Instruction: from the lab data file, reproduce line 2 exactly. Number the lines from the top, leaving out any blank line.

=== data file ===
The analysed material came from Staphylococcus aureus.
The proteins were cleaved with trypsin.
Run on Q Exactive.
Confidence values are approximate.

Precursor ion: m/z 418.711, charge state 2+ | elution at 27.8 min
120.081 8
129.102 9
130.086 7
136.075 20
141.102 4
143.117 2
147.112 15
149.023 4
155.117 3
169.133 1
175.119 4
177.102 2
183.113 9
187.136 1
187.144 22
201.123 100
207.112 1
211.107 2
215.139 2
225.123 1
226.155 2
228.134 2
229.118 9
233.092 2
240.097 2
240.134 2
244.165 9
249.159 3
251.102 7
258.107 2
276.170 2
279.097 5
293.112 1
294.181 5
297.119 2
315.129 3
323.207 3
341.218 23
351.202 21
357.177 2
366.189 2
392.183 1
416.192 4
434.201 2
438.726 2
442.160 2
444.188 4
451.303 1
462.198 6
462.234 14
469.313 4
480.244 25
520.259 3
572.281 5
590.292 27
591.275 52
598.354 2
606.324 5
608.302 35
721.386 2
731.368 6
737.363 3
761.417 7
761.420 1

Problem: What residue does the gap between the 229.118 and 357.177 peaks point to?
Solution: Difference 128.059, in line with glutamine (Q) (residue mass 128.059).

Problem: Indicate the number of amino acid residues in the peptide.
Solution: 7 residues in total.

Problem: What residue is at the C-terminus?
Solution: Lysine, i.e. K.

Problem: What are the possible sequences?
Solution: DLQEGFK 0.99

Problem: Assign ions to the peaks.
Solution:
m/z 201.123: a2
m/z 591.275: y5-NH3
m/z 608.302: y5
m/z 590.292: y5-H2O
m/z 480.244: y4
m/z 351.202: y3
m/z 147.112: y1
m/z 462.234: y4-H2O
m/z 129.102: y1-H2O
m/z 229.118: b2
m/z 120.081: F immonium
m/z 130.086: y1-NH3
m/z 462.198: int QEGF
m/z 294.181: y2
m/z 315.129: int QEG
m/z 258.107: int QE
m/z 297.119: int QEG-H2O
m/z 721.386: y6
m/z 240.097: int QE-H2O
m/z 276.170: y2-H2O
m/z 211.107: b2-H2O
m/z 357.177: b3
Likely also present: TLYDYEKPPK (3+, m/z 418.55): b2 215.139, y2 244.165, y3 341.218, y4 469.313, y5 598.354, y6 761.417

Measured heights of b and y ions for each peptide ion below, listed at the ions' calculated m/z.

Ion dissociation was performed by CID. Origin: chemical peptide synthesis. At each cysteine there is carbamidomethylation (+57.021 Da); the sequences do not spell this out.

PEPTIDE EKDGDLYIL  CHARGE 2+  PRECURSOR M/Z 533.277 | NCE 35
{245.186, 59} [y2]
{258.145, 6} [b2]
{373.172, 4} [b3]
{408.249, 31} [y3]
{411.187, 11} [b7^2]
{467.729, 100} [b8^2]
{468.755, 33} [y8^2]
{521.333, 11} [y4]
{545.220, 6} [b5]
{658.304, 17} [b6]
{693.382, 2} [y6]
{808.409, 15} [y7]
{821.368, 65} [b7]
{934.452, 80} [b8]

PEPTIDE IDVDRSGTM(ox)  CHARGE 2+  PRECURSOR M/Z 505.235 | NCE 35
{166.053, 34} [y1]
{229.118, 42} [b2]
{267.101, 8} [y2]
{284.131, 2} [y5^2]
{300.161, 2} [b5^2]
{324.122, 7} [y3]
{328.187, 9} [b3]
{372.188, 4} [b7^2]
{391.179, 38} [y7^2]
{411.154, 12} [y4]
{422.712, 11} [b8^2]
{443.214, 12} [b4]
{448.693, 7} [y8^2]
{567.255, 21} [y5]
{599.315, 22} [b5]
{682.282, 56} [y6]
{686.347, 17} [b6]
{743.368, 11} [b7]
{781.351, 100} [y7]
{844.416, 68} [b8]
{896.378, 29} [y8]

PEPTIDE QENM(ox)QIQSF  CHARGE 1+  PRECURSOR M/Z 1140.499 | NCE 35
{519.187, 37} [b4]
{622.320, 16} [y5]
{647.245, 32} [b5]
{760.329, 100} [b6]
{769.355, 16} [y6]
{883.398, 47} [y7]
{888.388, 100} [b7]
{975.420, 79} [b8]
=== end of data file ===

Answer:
The proteins were cleaved with trypsin.